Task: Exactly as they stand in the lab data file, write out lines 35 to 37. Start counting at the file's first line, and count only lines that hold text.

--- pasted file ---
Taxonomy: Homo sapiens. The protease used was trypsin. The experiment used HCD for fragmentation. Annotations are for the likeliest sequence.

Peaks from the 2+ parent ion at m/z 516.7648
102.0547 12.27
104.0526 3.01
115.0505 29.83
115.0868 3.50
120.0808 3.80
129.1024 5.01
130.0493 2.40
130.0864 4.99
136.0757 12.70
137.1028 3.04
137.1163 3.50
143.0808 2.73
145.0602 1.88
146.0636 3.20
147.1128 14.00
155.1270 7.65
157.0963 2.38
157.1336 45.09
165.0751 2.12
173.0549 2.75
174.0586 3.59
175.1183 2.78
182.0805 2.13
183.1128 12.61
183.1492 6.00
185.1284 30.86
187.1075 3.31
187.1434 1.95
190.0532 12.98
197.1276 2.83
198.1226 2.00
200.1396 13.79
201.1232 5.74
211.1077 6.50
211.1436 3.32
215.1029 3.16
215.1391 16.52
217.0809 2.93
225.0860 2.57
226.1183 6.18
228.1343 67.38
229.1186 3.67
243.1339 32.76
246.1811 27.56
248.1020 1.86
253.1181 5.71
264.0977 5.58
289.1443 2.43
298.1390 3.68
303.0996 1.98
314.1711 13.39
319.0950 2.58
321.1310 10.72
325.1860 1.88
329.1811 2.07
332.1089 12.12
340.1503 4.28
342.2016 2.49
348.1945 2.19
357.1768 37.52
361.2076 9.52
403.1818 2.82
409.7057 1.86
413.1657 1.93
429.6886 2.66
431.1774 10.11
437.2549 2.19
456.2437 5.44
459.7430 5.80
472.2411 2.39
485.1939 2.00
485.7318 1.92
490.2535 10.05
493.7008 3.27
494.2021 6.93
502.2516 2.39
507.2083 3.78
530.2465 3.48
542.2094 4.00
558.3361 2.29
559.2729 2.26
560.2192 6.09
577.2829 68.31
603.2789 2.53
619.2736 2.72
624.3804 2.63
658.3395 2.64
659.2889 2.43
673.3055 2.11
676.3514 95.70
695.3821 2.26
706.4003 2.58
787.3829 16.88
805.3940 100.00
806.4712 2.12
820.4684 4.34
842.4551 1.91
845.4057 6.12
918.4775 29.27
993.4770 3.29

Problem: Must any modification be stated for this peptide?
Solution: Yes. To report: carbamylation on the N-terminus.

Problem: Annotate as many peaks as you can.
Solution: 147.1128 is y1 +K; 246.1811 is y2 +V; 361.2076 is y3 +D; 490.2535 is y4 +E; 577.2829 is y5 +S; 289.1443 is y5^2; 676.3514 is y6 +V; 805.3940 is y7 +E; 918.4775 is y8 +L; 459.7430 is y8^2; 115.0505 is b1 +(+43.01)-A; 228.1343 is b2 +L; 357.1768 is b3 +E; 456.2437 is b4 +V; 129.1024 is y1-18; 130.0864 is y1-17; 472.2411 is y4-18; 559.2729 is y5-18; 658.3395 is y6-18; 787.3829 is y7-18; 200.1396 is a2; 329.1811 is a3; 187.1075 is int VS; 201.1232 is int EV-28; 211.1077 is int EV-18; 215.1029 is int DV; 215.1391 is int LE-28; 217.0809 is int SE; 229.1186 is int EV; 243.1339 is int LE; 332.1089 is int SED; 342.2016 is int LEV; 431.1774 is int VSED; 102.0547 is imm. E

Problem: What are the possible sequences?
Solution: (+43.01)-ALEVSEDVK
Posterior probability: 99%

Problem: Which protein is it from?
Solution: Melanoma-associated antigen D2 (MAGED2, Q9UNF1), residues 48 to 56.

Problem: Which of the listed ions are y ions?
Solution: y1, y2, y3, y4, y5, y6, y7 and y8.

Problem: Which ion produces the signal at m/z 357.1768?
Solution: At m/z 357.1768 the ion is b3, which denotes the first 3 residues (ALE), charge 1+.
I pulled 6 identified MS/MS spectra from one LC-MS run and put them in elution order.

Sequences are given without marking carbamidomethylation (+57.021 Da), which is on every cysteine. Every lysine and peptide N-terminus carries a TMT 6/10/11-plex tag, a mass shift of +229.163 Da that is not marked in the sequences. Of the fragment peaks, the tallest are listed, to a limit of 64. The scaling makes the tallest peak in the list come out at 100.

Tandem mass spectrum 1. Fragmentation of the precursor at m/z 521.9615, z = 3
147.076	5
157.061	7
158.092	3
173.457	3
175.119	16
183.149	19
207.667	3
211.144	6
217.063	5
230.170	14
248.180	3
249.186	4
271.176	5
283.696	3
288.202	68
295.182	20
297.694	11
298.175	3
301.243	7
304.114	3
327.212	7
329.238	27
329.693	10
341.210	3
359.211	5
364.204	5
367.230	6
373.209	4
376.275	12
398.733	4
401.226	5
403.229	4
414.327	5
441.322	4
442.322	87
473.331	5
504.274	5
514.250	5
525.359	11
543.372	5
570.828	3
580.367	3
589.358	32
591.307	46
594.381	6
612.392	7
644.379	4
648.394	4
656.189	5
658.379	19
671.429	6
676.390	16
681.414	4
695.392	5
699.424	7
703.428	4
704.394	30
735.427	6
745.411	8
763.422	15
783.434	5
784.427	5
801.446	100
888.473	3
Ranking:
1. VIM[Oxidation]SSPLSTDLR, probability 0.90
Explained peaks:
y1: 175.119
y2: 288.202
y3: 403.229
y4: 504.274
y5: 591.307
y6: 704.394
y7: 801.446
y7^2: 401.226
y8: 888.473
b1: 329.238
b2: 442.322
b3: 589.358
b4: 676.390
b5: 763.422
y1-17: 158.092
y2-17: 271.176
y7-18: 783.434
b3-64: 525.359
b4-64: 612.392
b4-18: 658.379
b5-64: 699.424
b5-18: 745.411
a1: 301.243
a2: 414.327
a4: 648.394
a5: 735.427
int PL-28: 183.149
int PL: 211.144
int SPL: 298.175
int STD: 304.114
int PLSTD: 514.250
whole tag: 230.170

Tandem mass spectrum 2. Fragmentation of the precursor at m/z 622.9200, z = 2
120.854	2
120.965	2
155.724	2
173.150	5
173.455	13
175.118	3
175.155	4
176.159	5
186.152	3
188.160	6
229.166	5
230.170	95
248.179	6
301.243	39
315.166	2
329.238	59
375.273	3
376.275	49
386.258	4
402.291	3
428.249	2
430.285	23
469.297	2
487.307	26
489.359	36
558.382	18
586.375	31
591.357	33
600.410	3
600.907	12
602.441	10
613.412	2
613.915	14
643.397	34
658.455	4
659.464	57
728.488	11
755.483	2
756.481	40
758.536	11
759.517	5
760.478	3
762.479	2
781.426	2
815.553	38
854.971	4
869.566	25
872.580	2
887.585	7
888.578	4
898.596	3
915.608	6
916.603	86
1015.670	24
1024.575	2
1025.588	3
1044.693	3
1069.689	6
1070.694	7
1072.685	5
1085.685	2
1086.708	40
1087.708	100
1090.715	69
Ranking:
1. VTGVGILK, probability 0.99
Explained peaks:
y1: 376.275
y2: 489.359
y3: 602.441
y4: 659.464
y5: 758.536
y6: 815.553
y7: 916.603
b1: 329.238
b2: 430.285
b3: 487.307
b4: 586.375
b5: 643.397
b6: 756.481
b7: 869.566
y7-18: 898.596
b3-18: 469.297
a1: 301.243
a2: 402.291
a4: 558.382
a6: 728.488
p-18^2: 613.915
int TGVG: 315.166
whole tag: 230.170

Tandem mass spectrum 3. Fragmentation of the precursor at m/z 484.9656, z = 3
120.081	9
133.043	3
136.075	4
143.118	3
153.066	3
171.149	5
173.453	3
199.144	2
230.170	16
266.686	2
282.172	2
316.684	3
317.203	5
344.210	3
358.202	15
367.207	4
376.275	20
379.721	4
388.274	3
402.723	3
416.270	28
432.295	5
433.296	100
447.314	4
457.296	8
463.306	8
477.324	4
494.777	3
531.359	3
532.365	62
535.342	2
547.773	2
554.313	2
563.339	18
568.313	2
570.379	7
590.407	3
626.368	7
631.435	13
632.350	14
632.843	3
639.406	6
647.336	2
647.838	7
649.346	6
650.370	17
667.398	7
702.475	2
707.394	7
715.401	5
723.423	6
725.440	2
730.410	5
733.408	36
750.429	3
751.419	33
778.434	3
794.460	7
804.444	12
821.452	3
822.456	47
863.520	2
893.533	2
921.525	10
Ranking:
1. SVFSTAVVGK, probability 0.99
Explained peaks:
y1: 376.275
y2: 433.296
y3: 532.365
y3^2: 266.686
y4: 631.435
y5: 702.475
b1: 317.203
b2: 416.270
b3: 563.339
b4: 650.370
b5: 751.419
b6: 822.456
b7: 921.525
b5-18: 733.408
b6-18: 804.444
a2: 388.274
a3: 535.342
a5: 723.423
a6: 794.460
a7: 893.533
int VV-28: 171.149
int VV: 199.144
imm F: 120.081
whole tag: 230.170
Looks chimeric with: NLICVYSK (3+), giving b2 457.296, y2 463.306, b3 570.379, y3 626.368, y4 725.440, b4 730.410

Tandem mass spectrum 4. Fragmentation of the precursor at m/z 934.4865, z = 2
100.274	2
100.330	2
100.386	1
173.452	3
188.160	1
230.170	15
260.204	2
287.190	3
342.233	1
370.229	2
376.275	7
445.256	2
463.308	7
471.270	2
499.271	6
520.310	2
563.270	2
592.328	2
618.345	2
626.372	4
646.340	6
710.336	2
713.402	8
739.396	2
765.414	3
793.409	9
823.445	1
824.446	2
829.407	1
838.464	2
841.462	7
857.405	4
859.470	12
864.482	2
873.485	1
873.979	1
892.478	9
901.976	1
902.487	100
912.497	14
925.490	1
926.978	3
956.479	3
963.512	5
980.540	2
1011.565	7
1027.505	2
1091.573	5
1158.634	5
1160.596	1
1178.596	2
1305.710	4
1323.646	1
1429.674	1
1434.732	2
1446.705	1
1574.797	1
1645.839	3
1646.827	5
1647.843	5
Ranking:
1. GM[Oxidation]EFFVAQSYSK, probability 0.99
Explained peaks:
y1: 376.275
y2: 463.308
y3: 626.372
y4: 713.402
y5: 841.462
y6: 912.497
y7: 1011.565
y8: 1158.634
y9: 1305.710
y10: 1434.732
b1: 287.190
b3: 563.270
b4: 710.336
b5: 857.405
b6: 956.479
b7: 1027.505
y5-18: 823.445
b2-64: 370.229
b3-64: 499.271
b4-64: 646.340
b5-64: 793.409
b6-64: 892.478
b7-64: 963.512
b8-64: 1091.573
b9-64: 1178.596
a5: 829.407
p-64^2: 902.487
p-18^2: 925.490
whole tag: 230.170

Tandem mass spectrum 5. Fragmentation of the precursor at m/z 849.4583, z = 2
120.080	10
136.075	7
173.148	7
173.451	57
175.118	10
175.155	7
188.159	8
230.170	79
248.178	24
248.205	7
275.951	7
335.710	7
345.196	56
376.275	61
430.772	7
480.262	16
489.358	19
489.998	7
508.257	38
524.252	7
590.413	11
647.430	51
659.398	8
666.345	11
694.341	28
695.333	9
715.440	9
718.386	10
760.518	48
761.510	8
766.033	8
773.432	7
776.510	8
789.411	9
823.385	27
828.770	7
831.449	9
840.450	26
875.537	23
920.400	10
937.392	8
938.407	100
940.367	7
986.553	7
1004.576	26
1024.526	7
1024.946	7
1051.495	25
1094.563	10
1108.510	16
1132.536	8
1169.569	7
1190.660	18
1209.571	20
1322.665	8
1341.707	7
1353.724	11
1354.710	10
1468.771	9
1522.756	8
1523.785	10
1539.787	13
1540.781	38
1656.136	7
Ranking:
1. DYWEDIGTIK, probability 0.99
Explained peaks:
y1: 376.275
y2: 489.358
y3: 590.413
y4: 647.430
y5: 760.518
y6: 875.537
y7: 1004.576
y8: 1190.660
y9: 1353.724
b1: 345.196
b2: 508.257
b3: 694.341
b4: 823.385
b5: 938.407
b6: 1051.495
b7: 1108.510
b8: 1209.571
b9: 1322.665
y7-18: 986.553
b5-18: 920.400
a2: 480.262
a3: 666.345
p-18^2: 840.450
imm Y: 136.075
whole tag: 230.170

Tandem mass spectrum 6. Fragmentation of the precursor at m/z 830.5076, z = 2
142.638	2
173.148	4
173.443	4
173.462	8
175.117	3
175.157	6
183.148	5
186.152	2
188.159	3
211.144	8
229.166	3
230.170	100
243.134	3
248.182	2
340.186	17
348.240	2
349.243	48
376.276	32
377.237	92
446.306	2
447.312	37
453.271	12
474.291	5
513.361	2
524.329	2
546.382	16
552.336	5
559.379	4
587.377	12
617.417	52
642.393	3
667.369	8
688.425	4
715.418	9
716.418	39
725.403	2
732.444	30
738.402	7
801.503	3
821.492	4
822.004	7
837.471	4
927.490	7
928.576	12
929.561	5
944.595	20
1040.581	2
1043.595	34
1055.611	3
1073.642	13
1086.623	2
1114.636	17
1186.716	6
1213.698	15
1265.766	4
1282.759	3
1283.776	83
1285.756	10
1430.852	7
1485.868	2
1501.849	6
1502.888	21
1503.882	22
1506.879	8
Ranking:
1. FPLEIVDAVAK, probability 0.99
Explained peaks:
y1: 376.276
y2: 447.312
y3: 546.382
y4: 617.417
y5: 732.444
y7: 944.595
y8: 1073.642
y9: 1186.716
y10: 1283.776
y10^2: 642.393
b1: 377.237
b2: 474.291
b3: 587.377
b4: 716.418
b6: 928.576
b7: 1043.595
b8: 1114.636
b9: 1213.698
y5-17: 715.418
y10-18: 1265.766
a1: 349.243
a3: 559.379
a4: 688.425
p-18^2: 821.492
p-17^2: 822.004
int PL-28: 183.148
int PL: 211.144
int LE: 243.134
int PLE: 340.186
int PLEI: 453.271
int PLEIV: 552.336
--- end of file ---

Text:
201.1232 5.74
211.1077 6.50
211.1436 3.32